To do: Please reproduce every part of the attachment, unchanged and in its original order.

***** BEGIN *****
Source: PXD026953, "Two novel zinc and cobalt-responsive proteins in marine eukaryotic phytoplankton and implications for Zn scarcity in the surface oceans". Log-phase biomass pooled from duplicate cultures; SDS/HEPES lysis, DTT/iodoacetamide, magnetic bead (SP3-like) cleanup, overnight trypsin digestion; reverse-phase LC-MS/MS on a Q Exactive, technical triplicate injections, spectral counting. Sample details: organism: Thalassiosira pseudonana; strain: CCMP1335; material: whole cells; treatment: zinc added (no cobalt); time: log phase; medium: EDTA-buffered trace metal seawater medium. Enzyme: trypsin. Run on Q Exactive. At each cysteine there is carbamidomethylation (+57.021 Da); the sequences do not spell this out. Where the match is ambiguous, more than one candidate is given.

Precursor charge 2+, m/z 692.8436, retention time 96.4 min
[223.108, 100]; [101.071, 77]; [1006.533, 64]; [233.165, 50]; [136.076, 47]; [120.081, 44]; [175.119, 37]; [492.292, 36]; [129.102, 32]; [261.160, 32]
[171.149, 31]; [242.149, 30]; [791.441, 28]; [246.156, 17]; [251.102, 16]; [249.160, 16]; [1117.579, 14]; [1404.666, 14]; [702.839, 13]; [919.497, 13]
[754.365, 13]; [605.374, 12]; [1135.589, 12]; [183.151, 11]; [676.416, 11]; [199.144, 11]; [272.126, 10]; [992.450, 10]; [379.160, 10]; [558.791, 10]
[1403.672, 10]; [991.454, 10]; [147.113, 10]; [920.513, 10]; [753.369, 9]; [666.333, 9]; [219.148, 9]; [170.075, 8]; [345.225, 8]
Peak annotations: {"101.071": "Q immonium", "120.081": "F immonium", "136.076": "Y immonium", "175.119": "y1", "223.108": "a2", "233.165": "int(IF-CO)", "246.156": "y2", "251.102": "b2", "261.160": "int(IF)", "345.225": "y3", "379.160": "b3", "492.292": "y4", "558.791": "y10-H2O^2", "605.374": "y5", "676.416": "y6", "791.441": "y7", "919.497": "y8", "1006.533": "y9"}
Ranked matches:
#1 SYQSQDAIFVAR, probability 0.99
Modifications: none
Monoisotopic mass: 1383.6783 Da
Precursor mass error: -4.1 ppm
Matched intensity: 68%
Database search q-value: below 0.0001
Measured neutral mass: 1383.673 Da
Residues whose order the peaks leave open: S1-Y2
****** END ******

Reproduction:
Source: PXD026953, "Two novel zinc and cobalt-responsive proteins in marine eukaryotic phytoplankton and implications for Zn scarcity in the surface oceans". Log-phase biomass pooled from duplicate cultures; SDS/HEPES lysis, DTT/iodoacetamide, magnetic bead (SP3-like) cleanup, overnight trypsin digestion; reverse-phase LC-MS/MS on a Q Exactive, technical triplicate injections, spectral counting. Sample details: organism: Thalassiosira pseudonana; strain: CCMP1335; material: whole cells; treatment: zinc added (no cobalt); time: log phase; medium: EDTA-buffered trace metal seawater medium. Enzyme: trypsin. Run on Q Exactive. At each cysteine there is carbamidomethylation (+57.021 Da); the sequences do not spell this out. Where the match is ambiguous, more than one candidate is given.

Precursor charge 2+, m/z 692.8436, retention time 96.4 min
[223.108, 100]; [101.071, 77]; [1006.533, 64]; [233.165, 50]; [136.076, 47]; [120.081, 44]; [175.119, 37]; [492.292, 36]; [129.102, 32]; [261.160, 32]
[171.149, 31]; [242.149, 30]; [791.441, 28]; [246.156, 17]; [251.102, 16]; [249.160, 16]; [1117.579, 14]; [1404.666, 14]; [702.839, 13]; [919.497, 13]
[754.365, 13]; [605.374, 12]; [1135.589, 12]; [183.151, 11]; [676.416, 11]; [199.144, 11]; [272.126, 10]; [992.450, 10]; [379.160, 10]; [558.791, 10]
[1403.672, 10]; [991.454, 10]; [147.113, 10]; [920.513, 10]; [753.369, 9]; [666.333, 9]; [219.148, 9]; [170.075, 8]; [345.225, 8]
Peak annotations: {"101.071": "Q immonium", "120.081": "F immonium", "136.076": "Y immonium", "175.119": "y1", "223.108": "a2", "233.165": "int(IF-CO)", "246.156": "y2", "251.102": "b2", "261.160": "int(IF)", "345.225": "y3", "379.160": "b3", "492.292": "y4", "558.791": "y10-H2O^2", "605.374": "y5", "676.416": "y6", "791.441": "y7", "919.497": "y8", "1006.533": "y9"}
Ranked matches:
#1 SYQSQDAIFVAR, probability 0.99
Modifications: none
Monoisotopic mass: 1383.6783 Da
Precursor mass error: -4.1 ppm
Matched intensity: 68%
Database search q-value: below 0.0001
Measured neutral mass: 1383.673 Da
Residues whose order the peaks leave open: S1-Y2